"Like any career, it has its ups and downs," she said. "Especially as an actor you face a lot of rejection regardless of how hard you work. However, I'm a firm believer in what's meant for you, won’t pass you by. So every no is for a reason, every person you meet, or audition, or workshop is an opportunity to learn and grow, until it's your time.
"I think [my first paid gig] was a career in social work ad, towards the end of drama school. A great campaign for a really important career. When I was about six, I'd say I want to be an actor and a princess, so I've always had big dreams!
"In some ways acting wasn't my plan A as I thought it was a really difficult path to set myself on, originally I wanted to go into Law, which makes Dee-Dee feel like such a full circle moment. However, I was fortunate enough to have a drama teacher who really believed in me, and a mum who trusted I knew myself and knew because of how passionate I was, I would work hard at it. That's how I ended up pursuing the arts and it's the best decision I ever made."
Reflecting on some of the more difficult parts of being a woman in the industry, Channique admitted: "I think it can be tricky. There are definitely more female actors than male and when you need most casts to be an even split, that naturally means there are less opportunities.
"Factoring in being a Black woman slims those opportunities down too. But I see it neither as a limitation or a benefit. We all have something unique to offer and it's more about trusting that the role that is the right fit for you will come along when the time is right.
"I think we are getting to see a lot more variation in the roles we see women in. It's brilliant to hear different stories from women of different, races, class, sexual orientation, faiths – just different communities. Art should reflect life and the more we diversify the stories we tell, the more people get to feel seen and represented. And that's a truly beautiful thing in my opinion. It's one of the best ways to break down barriers.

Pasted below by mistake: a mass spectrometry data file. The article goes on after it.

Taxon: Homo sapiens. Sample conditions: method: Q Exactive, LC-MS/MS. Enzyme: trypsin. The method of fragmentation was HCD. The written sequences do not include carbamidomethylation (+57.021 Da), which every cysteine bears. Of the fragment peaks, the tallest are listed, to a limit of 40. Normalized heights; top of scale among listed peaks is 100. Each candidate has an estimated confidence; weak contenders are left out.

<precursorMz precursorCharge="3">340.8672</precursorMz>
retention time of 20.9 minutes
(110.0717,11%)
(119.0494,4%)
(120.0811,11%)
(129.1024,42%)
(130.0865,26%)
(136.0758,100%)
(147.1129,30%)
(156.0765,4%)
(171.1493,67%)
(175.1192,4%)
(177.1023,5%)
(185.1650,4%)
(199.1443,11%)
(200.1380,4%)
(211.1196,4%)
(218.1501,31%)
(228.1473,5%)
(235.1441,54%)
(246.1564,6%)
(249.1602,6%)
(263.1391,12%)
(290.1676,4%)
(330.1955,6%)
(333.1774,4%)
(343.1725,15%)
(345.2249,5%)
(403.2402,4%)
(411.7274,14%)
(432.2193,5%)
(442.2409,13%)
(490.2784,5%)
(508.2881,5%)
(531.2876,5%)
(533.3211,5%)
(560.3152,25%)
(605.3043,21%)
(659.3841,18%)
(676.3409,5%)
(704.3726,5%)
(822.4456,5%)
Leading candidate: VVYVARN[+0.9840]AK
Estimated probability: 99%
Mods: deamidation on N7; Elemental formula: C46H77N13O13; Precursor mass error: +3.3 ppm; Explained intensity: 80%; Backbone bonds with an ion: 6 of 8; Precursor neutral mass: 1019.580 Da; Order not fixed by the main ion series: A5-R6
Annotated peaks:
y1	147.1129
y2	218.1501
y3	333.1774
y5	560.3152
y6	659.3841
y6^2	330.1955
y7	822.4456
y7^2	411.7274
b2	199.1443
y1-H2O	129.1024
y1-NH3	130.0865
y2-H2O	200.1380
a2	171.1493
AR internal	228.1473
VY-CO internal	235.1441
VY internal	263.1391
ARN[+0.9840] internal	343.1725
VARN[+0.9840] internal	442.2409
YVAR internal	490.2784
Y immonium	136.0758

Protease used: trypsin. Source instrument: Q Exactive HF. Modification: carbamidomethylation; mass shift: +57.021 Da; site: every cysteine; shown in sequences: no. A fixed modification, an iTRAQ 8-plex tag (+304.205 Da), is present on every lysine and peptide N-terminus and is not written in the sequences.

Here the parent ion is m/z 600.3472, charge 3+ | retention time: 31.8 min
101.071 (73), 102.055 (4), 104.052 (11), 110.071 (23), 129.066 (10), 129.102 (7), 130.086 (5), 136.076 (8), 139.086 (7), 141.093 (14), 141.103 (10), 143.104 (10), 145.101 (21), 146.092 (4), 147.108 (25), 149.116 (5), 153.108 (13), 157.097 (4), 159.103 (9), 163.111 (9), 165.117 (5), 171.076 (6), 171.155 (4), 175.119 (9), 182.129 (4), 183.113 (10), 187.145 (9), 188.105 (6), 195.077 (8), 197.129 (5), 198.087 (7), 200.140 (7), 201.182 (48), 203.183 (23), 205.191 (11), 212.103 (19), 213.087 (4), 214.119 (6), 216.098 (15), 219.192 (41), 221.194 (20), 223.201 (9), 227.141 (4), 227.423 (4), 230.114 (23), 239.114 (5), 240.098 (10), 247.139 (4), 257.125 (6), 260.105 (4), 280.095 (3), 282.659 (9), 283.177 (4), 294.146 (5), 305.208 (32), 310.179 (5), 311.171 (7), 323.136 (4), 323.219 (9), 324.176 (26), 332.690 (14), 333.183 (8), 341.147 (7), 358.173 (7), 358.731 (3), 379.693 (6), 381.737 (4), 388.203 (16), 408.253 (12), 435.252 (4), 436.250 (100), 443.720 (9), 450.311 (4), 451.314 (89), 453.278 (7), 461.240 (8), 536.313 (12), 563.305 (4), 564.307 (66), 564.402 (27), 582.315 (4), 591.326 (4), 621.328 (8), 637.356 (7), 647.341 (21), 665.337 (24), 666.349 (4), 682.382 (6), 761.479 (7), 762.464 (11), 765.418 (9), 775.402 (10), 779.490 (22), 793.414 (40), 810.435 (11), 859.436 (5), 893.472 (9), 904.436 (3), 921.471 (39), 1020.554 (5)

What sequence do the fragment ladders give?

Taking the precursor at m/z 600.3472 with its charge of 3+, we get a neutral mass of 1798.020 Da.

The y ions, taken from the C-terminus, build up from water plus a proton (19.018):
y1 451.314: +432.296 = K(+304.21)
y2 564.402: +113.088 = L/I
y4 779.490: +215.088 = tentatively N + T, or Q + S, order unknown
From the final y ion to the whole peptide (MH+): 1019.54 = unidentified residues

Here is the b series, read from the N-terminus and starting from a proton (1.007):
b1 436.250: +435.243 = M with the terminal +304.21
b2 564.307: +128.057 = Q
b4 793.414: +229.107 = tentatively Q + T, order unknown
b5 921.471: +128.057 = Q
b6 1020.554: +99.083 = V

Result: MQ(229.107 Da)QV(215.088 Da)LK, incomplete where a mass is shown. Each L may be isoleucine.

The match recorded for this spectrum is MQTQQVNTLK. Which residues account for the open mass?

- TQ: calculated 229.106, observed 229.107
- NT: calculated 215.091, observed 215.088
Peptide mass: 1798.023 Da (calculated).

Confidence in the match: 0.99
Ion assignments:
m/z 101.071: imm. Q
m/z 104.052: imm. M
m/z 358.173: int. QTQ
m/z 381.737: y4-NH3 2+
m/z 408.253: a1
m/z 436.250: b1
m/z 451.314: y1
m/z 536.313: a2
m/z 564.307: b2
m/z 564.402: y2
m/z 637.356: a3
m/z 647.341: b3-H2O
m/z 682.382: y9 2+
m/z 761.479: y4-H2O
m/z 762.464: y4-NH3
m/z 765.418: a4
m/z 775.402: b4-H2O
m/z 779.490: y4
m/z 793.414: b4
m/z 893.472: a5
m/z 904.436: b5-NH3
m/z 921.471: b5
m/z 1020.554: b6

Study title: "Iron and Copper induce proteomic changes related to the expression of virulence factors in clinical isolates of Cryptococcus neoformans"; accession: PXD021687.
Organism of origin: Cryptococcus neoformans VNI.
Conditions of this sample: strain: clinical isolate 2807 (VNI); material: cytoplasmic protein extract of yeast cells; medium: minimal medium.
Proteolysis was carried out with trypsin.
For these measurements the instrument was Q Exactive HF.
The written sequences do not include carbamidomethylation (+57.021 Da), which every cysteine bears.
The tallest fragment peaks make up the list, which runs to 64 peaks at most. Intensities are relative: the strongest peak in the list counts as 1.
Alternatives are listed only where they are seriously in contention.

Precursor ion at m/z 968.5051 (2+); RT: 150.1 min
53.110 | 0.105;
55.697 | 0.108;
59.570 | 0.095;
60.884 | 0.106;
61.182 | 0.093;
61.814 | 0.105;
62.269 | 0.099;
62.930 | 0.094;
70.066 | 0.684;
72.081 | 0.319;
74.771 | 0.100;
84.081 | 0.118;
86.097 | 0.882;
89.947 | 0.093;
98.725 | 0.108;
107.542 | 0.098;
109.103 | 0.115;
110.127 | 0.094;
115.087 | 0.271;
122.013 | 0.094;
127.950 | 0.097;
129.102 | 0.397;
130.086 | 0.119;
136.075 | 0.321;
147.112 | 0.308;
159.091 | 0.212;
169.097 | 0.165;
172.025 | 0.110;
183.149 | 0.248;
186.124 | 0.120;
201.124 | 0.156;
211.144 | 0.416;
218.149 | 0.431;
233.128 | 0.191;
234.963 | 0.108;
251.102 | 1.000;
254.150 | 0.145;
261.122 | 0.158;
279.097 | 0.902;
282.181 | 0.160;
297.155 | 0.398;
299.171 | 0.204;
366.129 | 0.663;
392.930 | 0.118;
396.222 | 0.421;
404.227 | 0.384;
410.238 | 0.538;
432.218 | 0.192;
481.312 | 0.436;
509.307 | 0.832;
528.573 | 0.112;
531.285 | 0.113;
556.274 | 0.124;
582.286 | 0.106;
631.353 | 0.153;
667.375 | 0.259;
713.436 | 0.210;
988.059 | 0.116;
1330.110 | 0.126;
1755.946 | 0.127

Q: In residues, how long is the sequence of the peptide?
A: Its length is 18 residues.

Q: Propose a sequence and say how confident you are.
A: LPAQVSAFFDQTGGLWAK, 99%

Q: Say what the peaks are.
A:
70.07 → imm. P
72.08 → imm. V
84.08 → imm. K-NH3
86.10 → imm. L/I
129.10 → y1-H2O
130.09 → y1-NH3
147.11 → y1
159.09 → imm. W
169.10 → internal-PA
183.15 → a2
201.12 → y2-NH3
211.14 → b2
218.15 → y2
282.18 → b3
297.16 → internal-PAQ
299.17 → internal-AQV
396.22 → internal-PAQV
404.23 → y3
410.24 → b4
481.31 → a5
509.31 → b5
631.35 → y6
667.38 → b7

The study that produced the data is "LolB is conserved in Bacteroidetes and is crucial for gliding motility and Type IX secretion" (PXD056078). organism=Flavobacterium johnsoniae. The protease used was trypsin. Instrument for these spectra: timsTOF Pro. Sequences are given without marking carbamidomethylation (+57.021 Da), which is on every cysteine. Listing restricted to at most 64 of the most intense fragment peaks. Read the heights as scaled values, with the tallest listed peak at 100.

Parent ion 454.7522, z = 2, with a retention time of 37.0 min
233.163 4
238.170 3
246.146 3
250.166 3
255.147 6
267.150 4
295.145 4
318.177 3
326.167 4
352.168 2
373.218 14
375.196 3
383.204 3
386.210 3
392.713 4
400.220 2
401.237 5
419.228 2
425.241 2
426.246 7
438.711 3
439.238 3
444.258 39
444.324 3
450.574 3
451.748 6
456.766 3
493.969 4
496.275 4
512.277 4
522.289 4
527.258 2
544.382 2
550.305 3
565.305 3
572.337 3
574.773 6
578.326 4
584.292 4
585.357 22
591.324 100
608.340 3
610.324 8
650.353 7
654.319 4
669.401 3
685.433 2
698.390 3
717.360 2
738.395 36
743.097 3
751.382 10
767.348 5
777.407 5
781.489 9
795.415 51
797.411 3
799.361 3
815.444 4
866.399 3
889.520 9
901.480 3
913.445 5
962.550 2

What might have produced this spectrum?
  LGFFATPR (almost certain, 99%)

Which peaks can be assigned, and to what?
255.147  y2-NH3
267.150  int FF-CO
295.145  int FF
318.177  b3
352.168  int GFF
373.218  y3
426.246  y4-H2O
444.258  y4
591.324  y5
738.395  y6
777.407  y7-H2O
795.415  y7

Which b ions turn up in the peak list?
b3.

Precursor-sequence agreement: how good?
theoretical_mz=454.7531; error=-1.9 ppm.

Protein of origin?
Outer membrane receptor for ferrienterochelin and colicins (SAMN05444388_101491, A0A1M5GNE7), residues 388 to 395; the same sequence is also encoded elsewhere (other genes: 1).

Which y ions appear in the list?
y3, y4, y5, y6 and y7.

"I’ve been fortunate enough to work with some brilliant women in this industry and city. There are also many women whose careers I've admired such as Michaela Coel and Noma Dumezweni and I have definitely been inspired by them.
"But I guess my biggest mentor would be my mother. She has always worked so hard, she loves her work as a healthcare professional even when it's difficult, especially the last few years. She is such a good and kind soul. I couldn't ask for a better role model even though our industries are completely different."
And as for the biggest lessons she's learned along the way, Channique said: "Being a genuine and kind person really counts. This industry is notorious for being a bit cutthroat, but ultimately we all just want to work with people who are good at what they do and nice to be around.
"You meet people who remember you and value you as a person and that can lead to great relationships and sometimes opportunities. But you've also got to be yourself. So many people can play characters, but this industry is much more about being a people person and authentic people are the ones you remember!"
Coronation Street airs on Mondays, Wednesdays and Fridays at 8pm on ITV1 and streams on ITVX.
Read more Coronation Street spoilers on our dedicated homepage